Despite taking a leftwards turn, some within the militant Republican movement were highly critical of the criticisms made by the Connolly Association, with the Cork based Irish Revolutionary Fighters, describing the Association’s position on the armed struggle as ‘reactionary politics’ and writing in 1966:
We would suggest that the protégés of the Connolly Association… return to the orbit of the British Communist Party, and keep their cotton-picking-fingers [sic] out of our business.
It also had harsh words for the CPGB, doubting its revolutionary character and describing it as ‘nothing more than the “servant boy” of British imperial interests’.
The outbreak of the conflict in 1968 and the arrival of British troops in Derry in 1969 changed the outlook of the British left towards what was happening in Northern Ireland and the wider ‘Irish Question’. The CPGB continued to call for mass movement to fight for civil rights in the north and against the British presence in the statelet, while some Trotskyist groups, such as the International Marxist Group and the International Socialists, ‘critically’ supported the Provisional IRA after the split within the Irish Republican movement in 1969-70. Like many other social movements that the CPGB was involved in, the Party had been at the forefront of building solidarity between the British and Irish labour movements for the purpose of a reunited Ireland, but was slowly overtaken by more radical groups in the late 1960s and throughout the 1970s.
 V.I. Lenin, ‘The Right of Nations to Self-Determination’, Marxists Internet Archive, https://www.marxists.org/archive/lenin/works/1914/self-det/ch08.htm (accessed 6 January, 2015).
 Letter of Anglo-American Secretariat to Ireland RE: elections (7 January, 1932), Comintern Archives, RGASPI 495/89/75/1. As cited in, David Convery, ‘Internationalism or Paternalism? Relations Between British and Irish Communists, 1920-1941’ (forthcoming).
 See: Richard English, ‘Socialism and Republican Schism in Ireland: The Emergence of the Republican Congress in 1934’, Irish Historical Studies, 27/105 (May 1990) pp. 48-65. As cited in Convery, ‘Internationalism or Paternalism?’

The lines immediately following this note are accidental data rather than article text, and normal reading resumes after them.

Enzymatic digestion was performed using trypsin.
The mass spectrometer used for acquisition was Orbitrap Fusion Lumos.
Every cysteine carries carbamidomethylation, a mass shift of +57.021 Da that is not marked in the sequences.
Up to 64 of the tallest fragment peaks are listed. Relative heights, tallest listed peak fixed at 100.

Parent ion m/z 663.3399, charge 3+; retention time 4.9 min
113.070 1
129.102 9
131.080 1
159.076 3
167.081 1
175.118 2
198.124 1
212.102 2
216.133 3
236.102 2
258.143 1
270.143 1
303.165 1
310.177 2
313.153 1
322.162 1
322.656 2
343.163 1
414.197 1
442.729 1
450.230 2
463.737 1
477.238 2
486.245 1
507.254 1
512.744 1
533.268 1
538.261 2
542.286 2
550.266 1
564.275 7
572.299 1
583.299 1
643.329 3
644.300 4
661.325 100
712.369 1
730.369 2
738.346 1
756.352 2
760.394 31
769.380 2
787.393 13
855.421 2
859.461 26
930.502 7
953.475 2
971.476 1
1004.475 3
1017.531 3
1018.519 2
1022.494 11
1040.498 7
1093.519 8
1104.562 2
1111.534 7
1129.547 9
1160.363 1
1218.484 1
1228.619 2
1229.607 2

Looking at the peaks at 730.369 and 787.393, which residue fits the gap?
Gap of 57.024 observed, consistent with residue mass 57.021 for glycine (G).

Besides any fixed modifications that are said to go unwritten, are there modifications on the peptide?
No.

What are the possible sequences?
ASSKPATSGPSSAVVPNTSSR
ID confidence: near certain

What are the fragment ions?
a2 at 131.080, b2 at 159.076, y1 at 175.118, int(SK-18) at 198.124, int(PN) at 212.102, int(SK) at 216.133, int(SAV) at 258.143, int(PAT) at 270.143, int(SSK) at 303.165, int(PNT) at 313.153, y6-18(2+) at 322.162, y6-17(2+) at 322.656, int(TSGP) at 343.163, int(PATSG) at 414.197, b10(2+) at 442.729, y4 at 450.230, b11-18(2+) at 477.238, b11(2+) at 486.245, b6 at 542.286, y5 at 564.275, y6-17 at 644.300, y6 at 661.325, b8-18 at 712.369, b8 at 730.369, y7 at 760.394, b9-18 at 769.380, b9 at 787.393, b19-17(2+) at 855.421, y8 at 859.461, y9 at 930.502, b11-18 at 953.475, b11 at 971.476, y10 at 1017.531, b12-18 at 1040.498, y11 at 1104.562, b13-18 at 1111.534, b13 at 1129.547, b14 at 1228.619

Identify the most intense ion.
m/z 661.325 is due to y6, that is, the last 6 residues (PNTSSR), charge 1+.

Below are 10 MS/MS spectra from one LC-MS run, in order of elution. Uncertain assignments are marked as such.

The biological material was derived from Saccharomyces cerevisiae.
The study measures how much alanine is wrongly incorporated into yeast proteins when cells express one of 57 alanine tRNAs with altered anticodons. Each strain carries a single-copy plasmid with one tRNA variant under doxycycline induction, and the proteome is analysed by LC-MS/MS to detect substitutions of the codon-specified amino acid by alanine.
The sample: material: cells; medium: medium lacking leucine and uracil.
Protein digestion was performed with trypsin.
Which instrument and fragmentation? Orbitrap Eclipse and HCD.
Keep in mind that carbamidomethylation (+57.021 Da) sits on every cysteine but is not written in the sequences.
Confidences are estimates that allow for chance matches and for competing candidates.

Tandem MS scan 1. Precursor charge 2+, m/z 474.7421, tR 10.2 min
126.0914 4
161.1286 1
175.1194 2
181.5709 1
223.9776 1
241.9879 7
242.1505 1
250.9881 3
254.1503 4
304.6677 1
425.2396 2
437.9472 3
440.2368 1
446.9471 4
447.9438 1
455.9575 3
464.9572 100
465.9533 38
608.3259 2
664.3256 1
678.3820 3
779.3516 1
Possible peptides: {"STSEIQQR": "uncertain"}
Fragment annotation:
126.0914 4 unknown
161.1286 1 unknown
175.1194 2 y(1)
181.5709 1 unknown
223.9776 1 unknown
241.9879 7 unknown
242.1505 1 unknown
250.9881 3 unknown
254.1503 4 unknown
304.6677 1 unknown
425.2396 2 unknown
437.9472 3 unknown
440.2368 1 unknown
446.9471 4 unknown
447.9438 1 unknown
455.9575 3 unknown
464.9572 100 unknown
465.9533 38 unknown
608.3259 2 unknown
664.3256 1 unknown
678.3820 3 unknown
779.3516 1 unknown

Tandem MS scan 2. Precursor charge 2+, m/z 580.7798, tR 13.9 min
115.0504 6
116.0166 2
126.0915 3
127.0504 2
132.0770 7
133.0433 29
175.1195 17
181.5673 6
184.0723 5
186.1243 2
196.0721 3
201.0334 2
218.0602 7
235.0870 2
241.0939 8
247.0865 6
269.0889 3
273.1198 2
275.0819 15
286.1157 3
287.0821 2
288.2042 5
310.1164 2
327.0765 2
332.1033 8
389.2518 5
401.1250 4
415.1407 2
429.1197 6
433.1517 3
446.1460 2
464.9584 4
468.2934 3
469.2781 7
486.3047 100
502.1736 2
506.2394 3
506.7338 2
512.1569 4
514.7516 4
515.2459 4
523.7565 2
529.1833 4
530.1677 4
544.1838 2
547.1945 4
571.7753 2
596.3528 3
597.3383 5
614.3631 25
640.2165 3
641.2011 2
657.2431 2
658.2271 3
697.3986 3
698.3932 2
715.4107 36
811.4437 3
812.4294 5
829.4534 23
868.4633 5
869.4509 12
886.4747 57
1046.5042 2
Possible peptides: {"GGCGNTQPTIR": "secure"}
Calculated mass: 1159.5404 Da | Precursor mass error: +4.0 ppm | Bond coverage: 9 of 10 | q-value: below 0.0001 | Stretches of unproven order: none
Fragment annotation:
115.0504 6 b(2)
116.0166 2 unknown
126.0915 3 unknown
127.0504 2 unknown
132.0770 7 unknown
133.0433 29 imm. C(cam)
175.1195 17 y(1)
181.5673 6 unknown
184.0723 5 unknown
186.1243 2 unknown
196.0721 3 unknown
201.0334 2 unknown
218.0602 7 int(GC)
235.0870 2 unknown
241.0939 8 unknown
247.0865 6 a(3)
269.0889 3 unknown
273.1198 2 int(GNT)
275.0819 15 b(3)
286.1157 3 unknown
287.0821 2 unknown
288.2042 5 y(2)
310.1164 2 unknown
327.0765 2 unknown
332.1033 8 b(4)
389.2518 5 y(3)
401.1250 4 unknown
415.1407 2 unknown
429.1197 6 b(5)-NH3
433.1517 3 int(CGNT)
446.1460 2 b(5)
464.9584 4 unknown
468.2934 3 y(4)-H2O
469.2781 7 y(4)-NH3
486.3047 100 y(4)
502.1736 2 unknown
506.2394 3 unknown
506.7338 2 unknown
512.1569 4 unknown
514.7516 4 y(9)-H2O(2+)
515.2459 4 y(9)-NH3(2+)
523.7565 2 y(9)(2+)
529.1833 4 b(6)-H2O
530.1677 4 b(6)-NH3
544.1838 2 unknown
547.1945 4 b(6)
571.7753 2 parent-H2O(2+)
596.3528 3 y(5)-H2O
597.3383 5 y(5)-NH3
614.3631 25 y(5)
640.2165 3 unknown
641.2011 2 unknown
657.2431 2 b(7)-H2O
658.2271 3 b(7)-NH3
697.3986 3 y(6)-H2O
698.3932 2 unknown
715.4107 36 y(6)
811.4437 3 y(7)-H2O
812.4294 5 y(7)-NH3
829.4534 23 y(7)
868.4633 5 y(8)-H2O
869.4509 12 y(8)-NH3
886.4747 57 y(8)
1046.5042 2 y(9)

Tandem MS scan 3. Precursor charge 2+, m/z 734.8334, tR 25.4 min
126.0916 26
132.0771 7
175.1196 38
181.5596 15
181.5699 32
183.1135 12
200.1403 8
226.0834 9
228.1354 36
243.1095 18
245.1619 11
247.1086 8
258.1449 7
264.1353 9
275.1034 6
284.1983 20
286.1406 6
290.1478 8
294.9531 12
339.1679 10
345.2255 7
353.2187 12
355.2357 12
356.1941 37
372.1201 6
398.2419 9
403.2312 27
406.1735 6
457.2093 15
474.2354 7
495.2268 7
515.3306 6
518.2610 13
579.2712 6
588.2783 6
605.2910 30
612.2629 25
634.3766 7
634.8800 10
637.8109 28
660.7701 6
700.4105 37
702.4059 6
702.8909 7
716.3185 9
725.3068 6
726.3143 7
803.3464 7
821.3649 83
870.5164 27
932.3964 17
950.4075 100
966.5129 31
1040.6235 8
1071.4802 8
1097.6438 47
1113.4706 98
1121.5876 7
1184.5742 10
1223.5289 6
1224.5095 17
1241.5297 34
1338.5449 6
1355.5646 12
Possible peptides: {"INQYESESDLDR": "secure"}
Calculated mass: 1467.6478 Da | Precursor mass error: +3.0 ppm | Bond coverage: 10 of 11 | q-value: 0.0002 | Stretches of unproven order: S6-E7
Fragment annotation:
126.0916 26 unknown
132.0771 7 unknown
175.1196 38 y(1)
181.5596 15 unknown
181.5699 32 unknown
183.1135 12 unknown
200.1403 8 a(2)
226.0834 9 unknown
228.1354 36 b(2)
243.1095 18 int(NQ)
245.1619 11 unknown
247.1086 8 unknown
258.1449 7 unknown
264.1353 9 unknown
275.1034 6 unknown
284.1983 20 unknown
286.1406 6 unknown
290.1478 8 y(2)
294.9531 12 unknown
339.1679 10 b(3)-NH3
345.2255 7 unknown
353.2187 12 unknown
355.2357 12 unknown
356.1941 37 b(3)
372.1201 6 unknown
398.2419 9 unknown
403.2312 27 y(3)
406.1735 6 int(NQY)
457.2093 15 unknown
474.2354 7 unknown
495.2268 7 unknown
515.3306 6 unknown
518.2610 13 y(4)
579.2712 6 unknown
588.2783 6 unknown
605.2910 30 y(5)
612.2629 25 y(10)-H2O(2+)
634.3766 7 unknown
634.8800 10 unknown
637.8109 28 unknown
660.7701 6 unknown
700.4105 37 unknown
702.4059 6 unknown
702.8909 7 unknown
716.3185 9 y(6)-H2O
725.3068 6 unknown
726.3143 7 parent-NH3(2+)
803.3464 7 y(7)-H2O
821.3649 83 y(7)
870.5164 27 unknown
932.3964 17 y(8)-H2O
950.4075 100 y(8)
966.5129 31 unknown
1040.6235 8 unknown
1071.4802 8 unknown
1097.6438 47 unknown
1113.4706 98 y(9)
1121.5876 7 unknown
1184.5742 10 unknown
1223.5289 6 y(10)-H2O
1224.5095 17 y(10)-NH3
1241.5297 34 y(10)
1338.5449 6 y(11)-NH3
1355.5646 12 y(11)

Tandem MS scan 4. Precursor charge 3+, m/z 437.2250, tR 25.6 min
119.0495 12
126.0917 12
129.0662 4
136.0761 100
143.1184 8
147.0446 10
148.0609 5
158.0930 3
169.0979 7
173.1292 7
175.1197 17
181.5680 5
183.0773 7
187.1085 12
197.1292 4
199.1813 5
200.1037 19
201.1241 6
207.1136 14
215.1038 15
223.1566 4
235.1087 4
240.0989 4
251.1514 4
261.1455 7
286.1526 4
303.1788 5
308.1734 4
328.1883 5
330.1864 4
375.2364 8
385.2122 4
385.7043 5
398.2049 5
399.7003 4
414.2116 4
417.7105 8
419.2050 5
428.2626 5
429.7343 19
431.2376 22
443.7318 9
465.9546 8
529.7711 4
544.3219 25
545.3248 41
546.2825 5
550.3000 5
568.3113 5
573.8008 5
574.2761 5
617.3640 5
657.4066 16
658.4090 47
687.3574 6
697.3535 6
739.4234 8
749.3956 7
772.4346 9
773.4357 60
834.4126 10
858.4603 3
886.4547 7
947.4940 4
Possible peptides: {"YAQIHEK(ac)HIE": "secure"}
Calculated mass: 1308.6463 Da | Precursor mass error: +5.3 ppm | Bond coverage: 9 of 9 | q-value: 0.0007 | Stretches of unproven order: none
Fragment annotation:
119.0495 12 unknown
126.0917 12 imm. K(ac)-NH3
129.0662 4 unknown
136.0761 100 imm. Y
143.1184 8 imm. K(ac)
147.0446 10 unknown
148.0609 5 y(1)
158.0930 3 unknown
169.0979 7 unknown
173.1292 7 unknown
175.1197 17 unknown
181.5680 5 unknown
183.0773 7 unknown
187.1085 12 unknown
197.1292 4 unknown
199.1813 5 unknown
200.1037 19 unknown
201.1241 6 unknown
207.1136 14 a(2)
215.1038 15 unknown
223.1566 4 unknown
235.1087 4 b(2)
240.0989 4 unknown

Jim Shields, ‘The Republican Congress and Ireland’s Fight’, Labour Monthly (November 1934) p. 687.
 David Convery, ‘Revolutionary Internationalists: Irish Emigrants in the Spanish Civil War’, in Mícheál Ó hAodha & Máirtín Ó Catháin, New Perspectives on the Irish Abroad: The Silent People? (Lanham, MA: Lexington Books 2014) pp. 131-144.
 Kevin Morgan, Gidon Cohen & Andrew Flinn, Communists and British Society 1920-1991 (London: Rivers Oram Press, 2007) p. 201.
 Connolly Association, What is the Connolly Association? Constitution and Explanation (Derby: Connolly Association, 1963) p. 1.
 Connolly Association, What is the Connolly Association?, p. 2.
 Kenneth Sheehy, ‘In the Shadow of Gunmen: The Wolfe Tone Society, 1963-1969’, unpublished paper, https://www.academia.edu/8441579/In_the_Shadow_of_Gunmen_The_Wolfe_Tone_Society_1963-1969 (accessed 30 November, 2016).
 Connolly Association, What is the Connolly Association?, p. 14.
The CPGB had close relationships with both the NCCL and the MCF, with some Party members holding leadership positions in both organisations. See: Christopher Moores, ‘From Civil Liberties to Human Rights? British Civil Liberties Activism and Universal Human Rights’, Contemporary European History, 21/2 (May 2012) pp. 179-181; Josiah Brownell, ‘The Taint of Communism: The Movement for Colonial Freedom, the Labour Party, and the Communist Party of Great Britain, 1954-70’, Canadian Journal of History, Autumn 2007, pp. 235-258.
 C. Desmond Greaves, ‘What of Northern Ireland?’, World News (12 July, 1958) p. 438.
 John Hostettler, ‘Northern Ireland’, Marxism Today (November 1958) p. 332.
 W. McCullough, ‘Ireland’, in CPGB, We Speak for Freedom (London: CPGB pamphlet, 1947) p. 60.
 CPGB, The British Road to Socialism (London: CPGB pamphlet, 1958) p. 24.
 Idris Cox, ‘The National Problem in Britain’, Marxism Today (June 1968) p. 191.
 Desmond Greaves, ‘The National Problem in Britain’, Marxism Today (October 1968) p. 312.
 Betty Sinclair, ‘Aftermath of Derry’, Labour Monthly (December 1968) pp. 555-559.
 CPGB International Department, International Affairs Bulletin: Ireland, 3/1 (May/June 1968) p. 8.
 ‘Force or Agreement?’, Irish Democrat (July 1966) p. 3.
 Paddy Mac, ‘The Neo-Parnellites: Irish Democrat Flies True Colours’, An Phoblacht, 7 (September 1966) p. 11.
 ‘The Yahoos and An Phoblacht’, An Phoblacht, 8 (November/December 1966) p. 7.
 ‘Wolfe Tone Society Exposed’, An Phoblacht, 9 (January 1967) p. 8.